Treat the Competition Differently, Depending on Your Stage
All strategy depends on competition. – Bruce D. Henderson, founder of the Boston Consulting Group
The topic of competition for startups has recently come back via two posts; Competition from venture capitalist Rob Go, and Why I Don’t Stress Over Competition Anymore, by entrepreneur Alex Turnbull of Groove. Each post tackled a different aspect of dealing with the competition. Alex suggested not worrying about the competition, but dealing with it, and Rob likes to see startups that adopt a balanced view of the competition. To round up this topic, there’s also Fred Wilson’s 2011 post Competition – The Pros and Cons.
My viewpoint is: you need to treat the competition differently depending on the stage of startup evolution you’re in.
1. Idea stage
At the idea stage, you’ve decided that you will either disrupt incumbents via a new way of doing things (your product), or you will enter an emerging market that will grow with you, and where you hope to either dominate that market, or carve yourself a big enough share in it.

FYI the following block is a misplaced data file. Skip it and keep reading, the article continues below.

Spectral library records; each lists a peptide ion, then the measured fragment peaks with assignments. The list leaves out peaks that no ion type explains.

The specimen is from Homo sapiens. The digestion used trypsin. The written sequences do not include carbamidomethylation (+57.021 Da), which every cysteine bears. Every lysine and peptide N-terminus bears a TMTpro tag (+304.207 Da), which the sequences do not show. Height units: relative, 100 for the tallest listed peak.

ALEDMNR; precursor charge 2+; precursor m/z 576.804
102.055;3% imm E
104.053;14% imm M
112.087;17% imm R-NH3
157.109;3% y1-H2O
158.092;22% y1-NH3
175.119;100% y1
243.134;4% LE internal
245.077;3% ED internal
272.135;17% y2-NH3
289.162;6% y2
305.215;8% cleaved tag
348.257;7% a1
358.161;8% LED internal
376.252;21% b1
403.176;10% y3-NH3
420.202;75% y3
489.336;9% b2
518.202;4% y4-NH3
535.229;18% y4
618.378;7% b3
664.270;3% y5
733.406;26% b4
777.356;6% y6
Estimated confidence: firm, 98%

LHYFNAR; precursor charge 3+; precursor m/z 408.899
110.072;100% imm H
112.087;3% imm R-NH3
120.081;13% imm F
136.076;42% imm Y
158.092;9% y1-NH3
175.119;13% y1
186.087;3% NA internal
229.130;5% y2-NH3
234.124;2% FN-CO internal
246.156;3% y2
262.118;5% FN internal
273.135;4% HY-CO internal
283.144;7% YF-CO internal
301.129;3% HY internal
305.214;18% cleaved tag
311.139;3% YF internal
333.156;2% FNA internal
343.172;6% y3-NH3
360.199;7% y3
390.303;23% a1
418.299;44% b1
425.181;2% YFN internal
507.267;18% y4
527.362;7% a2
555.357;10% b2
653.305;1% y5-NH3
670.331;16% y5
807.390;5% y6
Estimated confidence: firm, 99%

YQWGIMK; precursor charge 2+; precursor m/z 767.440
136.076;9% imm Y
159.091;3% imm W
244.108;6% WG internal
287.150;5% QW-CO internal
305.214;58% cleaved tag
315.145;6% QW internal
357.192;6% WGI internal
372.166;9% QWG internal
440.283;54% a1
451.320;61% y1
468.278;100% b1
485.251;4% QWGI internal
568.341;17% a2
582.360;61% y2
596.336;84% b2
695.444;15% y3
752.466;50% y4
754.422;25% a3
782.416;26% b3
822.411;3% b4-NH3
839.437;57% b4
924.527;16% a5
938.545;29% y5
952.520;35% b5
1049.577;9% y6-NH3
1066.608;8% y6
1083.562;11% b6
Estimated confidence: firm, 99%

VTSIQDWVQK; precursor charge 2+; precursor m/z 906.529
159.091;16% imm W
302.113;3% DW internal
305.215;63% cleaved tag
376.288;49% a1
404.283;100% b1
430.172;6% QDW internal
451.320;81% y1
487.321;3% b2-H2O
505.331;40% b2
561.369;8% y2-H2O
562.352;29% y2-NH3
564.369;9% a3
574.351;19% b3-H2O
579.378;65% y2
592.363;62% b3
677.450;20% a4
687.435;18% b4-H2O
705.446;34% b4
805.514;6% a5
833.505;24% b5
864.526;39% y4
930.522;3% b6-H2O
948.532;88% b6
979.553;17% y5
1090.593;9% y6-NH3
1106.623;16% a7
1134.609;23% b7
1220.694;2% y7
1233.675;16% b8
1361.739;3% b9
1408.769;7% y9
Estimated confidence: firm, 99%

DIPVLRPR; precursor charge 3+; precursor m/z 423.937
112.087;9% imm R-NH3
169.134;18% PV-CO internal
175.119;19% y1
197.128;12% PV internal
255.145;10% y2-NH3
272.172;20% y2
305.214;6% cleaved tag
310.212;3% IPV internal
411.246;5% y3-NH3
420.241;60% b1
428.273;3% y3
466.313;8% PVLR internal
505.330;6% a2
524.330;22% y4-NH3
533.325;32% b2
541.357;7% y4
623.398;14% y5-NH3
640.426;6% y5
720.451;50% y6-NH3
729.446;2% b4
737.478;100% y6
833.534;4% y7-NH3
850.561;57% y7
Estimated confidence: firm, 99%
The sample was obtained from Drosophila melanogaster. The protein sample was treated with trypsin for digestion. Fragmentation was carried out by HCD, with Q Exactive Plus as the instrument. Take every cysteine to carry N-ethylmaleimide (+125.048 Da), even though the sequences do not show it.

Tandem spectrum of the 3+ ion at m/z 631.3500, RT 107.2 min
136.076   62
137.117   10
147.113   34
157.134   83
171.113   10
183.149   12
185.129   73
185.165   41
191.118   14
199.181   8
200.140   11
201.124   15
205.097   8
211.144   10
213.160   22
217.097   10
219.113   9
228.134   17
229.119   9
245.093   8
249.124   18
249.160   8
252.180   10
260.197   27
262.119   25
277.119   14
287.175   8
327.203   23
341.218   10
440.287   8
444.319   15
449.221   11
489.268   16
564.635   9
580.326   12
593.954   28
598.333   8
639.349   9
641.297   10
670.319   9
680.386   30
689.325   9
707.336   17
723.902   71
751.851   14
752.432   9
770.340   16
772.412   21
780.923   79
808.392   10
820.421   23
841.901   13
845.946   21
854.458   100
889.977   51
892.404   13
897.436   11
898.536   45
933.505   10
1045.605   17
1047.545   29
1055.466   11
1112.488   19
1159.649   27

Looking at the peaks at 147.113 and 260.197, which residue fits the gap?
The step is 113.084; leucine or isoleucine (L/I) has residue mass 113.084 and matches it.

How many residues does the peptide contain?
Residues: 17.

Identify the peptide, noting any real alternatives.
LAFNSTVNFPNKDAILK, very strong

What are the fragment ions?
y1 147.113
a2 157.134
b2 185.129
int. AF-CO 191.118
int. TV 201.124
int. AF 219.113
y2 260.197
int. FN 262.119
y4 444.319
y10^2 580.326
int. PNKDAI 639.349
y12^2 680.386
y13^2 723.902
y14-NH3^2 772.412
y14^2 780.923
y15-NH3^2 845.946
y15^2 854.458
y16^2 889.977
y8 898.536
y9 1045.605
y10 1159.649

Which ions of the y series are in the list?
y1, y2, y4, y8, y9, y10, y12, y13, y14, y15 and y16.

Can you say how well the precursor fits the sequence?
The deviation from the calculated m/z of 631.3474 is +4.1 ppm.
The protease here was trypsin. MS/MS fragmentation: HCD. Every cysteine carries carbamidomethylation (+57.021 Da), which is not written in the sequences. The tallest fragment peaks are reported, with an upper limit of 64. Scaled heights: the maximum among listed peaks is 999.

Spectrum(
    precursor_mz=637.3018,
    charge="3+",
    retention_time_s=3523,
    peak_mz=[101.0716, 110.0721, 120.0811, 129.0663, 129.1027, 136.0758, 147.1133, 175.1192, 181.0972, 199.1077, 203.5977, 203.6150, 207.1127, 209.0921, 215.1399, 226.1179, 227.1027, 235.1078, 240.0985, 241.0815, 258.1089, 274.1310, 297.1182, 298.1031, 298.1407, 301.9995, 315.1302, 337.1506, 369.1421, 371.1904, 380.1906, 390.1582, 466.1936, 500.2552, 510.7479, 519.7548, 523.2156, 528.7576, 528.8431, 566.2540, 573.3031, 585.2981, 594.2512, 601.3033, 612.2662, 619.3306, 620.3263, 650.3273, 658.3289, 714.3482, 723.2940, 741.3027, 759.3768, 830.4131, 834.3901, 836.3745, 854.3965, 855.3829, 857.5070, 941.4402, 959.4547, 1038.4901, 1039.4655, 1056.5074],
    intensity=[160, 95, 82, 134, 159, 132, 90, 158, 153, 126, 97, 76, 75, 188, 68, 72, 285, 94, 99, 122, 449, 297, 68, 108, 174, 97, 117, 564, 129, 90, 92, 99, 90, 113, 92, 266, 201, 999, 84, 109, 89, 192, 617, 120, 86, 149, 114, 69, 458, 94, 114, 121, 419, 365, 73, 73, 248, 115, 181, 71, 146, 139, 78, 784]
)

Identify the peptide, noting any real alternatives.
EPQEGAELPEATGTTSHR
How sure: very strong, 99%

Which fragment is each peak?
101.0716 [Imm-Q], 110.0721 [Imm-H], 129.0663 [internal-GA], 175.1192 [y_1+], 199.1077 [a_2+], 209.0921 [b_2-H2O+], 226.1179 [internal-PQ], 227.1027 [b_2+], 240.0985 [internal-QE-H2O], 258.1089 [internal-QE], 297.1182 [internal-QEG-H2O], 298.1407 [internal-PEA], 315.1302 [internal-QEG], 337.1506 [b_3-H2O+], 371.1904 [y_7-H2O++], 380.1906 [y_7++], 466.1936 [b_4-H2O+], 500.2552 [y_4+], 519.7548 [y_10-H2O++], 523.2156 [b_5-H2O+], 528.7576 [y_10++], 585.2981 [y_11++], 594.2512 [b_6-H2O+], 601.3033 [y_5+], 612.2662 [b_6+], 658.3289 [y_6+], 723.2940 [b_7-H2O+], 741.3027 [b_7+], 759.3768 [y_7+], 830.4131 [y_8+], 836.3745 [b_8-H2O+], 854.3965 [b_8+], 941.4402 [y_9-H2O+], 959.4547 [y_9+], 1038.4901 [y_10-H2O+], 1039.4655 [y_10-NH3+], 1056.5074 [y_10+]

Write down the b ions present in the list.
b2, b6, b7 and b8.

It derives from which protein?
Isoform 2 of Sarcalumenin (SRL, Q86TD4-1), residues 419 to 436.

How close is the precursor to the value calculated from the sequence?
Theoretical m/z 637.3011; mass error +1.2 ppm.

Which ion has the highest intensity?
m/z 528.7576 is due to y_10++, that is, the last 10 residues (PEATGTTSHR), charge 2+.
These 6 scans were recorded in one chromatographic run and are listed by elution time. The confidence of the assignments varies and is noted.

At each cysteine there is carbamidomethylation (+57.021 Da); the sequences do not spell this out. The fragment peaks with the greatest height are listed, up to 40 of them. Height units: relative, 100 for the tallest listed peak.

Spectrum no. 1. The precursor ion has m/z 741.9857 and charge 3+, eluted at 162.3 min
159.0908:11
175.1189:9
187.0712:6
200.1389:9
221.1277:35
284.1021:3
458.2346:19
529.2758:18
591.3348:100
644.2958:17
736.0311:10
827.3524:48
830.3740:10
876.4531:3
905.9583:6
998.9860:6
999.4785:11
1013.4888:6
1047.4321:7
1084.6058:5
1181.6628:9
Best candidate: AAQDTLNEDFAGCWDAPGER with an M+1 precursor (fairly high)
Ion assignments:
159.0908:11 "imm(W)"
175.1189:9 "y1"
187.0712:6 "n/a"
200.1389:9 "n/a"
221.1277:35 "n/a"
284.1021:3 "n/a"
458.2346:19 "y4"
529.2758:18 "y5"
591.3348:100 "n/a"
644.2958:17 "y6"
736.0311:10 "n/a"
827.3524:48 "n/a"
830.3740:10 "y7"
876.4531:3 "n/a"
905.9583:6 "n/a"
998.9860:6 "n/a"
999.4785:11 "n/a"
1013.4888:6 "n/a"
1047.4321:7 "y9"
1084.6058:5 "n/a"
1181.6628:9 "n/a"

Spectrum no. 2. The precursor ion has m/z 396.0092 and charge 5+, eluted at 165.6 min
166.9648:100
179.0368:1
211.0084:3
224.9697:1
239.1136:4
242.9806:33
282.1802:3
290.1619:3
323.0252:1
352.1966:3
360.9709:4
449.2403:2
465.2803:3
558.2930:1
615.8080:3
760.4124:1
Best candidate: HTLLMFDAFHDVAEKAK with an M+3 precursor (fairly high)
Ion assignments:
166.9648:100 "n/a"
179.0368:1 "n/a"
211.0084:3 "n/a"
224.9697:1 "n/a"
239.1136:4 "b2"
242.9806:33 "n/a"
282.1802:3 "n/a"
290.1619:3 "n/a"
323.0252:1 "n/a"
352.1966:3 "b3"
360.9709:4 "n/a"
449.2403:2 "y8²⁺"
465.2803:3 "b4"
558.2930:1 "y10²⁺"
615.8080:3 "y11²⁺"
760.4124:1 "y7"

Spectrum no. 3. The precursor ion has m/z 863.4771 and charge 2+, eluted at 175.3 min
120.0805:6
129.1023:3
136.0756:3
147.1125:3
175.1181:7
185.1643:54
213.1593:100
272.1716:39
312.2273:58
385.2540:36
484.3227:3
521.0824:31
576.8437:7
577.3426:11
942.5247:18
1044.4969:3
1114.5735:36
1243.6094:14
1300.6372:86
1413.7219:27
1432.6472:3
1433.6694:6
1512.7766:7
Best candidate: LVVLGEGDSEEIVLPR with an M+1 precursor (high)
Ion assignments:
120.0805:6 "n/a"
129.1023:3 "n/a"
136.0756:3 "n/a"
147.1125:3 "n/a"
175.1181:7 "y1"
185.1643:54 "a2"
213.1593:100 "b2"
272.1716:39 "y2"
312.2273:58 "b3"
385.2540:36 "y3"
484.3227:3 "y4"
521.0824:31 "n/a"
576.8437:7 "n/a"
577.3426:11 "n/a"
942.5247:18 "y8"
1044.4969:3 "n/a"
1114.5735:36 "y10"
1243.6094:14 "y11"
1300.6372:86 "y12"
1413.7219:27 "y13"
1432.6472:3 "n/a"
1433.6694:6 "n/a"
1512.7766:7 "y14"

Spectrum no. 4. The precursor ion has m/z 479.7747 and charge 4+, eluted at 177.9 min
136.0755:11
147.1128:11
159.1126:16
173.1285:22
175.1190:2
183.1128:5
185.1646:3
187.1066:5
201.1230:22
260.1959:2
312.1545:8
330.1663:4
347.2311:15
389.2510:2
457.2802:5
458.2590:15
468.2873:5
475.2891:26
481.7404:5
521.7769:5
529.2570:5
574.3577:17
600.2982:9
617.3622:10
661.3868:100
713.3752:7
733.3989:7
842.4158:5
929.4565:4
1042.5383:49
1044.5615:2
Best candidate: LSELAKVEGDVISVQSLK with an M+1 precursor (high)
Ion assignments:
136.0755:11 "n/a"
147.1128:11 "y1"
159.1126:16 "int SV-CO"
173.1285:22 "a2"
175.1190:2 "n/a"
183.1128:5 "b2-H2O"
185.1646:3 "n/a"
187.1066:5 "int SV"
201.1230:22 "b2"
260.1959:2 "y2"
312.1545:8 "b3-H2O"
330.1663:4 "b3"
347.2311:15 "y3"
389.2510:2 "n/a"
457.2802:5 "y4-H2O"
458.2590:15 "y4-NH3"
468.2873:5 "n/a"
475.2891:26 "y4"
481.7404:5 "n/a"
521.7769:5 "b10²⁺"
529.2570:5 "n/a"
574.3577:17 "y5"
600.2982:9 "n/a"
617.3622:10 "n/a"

At this point, you may or may not be able to draw a competitive matrix (or petal diagram), and if you do, it may or may not be accurate. What is important is that a) you know how different you will be from the existing players or (future) competitors, b) what position you want to occupy in the new landscape that you see, and c) how you’ll get there, something that has nothing to do with the competition itself.
The underdog in many products…can pick and choose where it wants to hit the giant; the giant, by contrast, must defend itself everywhere.
— George H. Lesch, ex-president of Colgate-Palmolive Company